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I want to show my investigation:

Heap

dynamic allocation (malloc/mmap) of 1GB

$top

virtual memory 1GB resident memory ~ 0

memset 1GB

$top

virtual memory 1GB resident memory 1GB

deallocate (free/munmap) of 1GB

$top

virtual memory 1GB resident memory ~ 0

Stack

dynamic allocation (alloca/local data structure) of 1GB

$top

virtual memory 1GB resident memory ~ 0

memset 1GB

$top

virtual memory 1GB resident memory 1GB

deallocate (stack unwind) of 1GB

$top

virtual memory 1GB resident memory 1GB !!!???

Why when the stack unwind the resident memory (physical pages are still in use), The heap segment allocation is done with mmap and the stack segment allocation is done with mmap - so why there is difference in the behavior of reclaim?

THANKS!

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There are two resources: the address space, and the attached pages. The stack can only increase (grow down in most cases) but will never schrink back; there just has been a high-water mark put there. Physical pages may disappear, but the addres space will be (IIRC) probably never be recalimed. Once you push the stack limit towards the heap, it will never be retracted. – wildplasser Jan 18 '13 at 0:08

Because the OS thinks that once you have use that much stack, you probably will do that again. The OS can't really know [from outside your application] what your application is about to do in the future. It would be rather difficult to figure out when it's OK to free some of the stack, and you get all sorts of interesting race-conditions in the OS where you have to stop the application from running simply to reduce it's stack - and then it suddenly needs it again, so it needs to be allocated.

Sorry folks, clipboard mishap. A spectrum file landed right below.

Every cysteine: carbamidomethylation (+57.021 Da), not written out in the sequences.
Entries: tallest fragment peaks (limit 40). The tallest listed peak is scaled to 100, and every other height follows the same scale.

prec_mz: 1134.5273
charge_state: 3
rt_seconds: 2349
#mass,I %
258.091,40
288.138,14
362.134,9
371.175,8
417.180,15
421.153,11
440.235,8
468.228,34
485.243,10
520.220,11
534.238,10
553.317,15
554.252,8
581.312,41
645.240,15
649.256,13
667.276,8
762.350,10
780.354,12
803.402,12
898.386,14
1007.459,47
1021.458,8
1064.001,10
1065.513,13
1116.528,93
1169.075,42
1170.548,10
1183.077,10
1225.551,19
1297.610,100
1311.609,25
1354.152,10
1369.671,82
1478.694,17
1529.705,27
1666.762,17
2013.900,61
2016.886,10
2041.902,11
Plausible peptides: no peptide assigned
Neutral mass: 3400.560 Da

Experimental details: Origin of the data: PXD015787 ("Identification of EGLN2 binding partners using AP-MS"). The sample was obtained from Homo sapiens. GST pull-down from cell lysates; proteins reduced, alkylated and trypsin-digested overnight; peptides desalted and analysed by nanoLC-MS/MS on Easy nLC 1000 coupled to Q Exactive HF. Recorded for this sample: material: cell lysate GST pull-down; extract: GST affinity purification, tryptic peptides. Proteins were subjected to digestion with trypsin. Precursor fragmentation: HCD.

Using mmap, on the other hand, there is a distinct munmap to tell the OS "I have no interest in this memory". So it gets freed then and there [as part of the munmap call itself - specifically, in zap_pte_range the pages themselves are freed and given back to the OS.

It shouldn't really be a big issue, unless the following conditions are fulfilled: 1. You are running on an embedded system that doesn't have swap. 2. Your application runs for a long period of time after it has returned for using a lot of stack (assuming you actually do need this much memory as stack, you will have to have that memory available WHEN it's needed, so it's obviously only a problem if the application then doesn't need the stack later on and that period is long - whatever your definition of long is). 3. Your system doesn't have enough RAM to fulful other RAM needs in other applications.

The reason I say that is that although the stack is using that much memory, if the application isn't using the ram for a long time, and the system is running low on memory, it will swap it out to disk - to be swapped in at a later stage IF it's needed.

I would also say that using such large amounts of stackspace is generally considered a bad idea. Running out of space on stack [either hitting the limit or "there just isn't enough memory available"] is nearly always fatal.

So whilst I often suggest using stack-space to store temporary variables, I think 1GB of stack is quite excessive. A few megabytes should be acceptable, but hundreds of megabytes or more is probably a sign of "you should probably store things in another way".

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